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  Frog Peak Music is an artist-run composers' collective dedicated to publishing and producing experimental and unusual works by its member artists, and is committed to the idea of availability over promotion. Frog Peak Music is a not-for-profit organization in which member artists determine the form and content of their own work.    
  Frequently Asked Questions (FAQ)
www.frogpeak.org

What is Frog Peak?
Frog Peak Music is a composers' collective, devoted to the availability of experimental works. Mostly musical, but not entirely. Frog Peak member artists control which of their works are in Frog Peak, and to a large extent how they are reproduced. Frog Peak is interested in innovative, appropriate uses of technology to get works out cheaply, and in remaining organizationally small and sustainable. We are dedicated to providing a comfortable, simple, and effective  home for artists' work. We prefer to include people whose work won't find a similar home elsewhere. Almost nothing is too odd for us. We have no commercial aspirations or expectations. If something doesn't sell for 20 years, we don't care. Our interest is in availability, not promotion or economics.

How do I join Frog Peak?
Call us, email us, or contact us in any way, and send us some examples of your work. Joining is informal, but selective. We prefer physical submissions whenever is possible. We are interested in experimental, innovative art and music. We take the considered recommendations of member artists pretty seriously; many Frog Peak artists have been invited to join. We prefer to work with nice, cooperative people, who are as interested in benefits for everyone in the collective as they are in their own work. 

We don't have a formal application procedure, nor will we return things that you send us. We're quite small, and have a very limited number of person hours to spend, so we ask for your patience if we respond slowly. We're not too interested in bios, cvs, awards, etc., and we avoid participating in academic tenure and promotion processes by granting a publication imprimatur.

Does it cost anything to join?
No. 

When did Frog Peak start?
Around 1982, in the San Francisco Bay Area, along with its "sister" institution, the American Gamelan Institute, which shares administrative resources. Some of its earliest members and cohorts include James Tenney, Anthony Braxton, Lou Harrison, David Rosenboom, David Mahler, Alexis Alrich, Anne LaBerge, Carter Scholz, Chris Mann, Eric Richards, Dan Goode, Larry Polansky, Jody Diamond, and a number of others.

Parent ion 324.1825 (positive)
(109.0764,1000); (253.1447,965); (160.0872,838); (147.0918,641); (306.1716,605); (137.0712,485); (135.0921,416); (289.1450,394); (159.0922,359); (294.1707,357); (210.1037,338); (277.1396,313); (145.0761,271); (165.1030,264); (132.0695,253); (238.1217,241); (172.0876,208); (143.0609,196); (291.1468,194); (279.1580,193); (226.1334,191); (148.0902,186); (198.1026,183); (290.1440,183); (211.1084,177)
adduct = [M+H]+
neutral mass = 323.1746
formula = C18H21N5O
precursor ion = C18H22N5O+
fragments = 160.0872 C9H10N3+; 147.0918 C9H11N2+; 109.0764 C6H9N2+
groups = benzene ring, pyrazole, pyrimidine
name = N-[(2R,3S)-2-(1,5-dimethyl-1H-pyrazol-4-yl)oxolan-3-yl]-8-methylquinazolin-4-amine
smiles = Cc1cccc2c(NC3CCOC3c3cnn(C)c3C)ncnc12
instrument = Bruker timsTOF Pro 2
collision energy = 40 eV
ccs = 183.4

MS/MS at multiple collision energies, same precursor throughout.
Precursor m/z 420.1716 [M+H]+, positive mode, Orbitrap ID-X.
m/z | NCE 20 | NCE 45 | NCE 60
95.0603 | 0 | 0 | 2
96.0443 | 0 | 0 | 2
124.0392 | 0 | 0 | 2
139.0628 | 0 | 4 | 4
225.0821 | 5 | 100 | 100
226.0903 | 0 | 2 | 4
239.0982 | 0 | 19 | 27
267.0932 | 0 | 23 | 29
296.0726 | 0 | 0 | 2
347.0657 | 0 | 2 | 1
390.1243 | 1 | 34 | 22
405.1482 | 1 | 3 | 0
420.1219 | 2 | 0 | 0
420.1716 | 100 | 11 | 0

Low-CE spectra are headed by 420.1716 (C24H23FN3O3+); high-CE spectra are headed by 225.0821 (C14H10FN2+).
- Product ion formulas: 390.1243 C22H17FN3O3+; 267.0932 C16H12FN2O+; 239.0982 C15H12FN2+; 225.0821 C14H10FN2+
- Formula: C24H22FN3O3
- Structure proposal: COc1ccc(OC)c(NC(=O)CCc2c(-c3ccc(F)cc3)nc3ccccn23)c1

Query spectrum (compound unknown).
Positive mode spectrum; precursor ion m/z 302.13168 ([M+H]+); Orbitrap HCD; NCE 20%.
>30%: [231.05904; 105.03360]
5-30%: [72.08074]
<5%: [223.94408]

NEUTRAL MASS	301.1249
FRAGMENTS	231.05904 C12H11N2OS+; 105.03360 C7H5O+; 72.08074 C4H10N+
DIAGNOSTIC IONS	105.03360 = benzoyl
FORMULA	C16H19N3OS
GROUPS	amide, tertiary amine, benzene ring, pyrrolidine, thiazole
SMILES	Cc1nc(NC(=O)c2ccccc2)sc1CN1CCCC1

What does it mean to  "be a member"?
Practically, not much; philosophically a great deal. There are no responsibilities of membership other than doing your best to promote the general well-being of your own work, the work of others in Frog Peak, and generally, trying to be a good citizen (that is, doing your part in getting your work ready for distribution). Member artists promote their own work by their own art, activity, and creativity, which in turn, helps Frog Peak. We like it when member artists say  "You can get that through Frog Peak" and "Here's the Frog Peak phone number, email, website," etc.

Why is it called a  "composers' collective"?
A few reasons, all quite flexible. First, the organization itself makes no profit, nor do the "directors" get paid. All income goes to support the production of the work, the running of the office, postage, production, and so on. Major decisions are often made by consulting other members, and we expect people to help out when they can. But, perhaps most significantly, one of our key precepts is that everybody's work will help everybody else's. There are famous composers in Frog Peak, and totally unknown ones, and everything in between.

What do you mean by  "we take people, not pieces."?
Once we accept an artist, we'll carry anything by them, in any medium (well almost--we won't ship extremely large, heavy, hazardous or explosive materials, although we do have one item that's been classified as inedible). We exercise no editorial or aesthetic control. If you want to include a book of your poems, your baby pictures, your complete symphonic works and your blank vinyl LP of contemplations of ancient Korean poetry, that's fine with us. Just send us enough copies, or an easily reproducible master. Our only constraints are practical: what we can store, reproduce, ship. We discourage pieces done on bowling balls, sticky substances, or sharp objects.

What kind of work will Frog Peak accept?
Anything, once an artist becomes a member. Our main interest is in experimental stuff, but we don't have a fixed definition of what that means. If an artist is interesting to us, or argued for by one of the active member artists, that's an important factor.

What will Frog Peak do to promote my work?
List it in the catalog (now, only on the website), and often announce new members and works over quite large email lists. We don't have enough money to advertise (except occasionally). We do have a  "new additions" list that we send out regularly (3-4 times a year) to distributors, and some libraries have standing orders for everything new that comes in. 

How does Frog Peak survive financially without requesting performance royalties, being a non-profit and actively seeking grants and donations, or having directors with trust funds?
Don't ask...The euphemistic answer is that we consider ourselves a model for low-impact, non-intrusive, sustainable economic behavior. 

Is there some document that outlines all of Frog Peak's rules, ideas, and policies?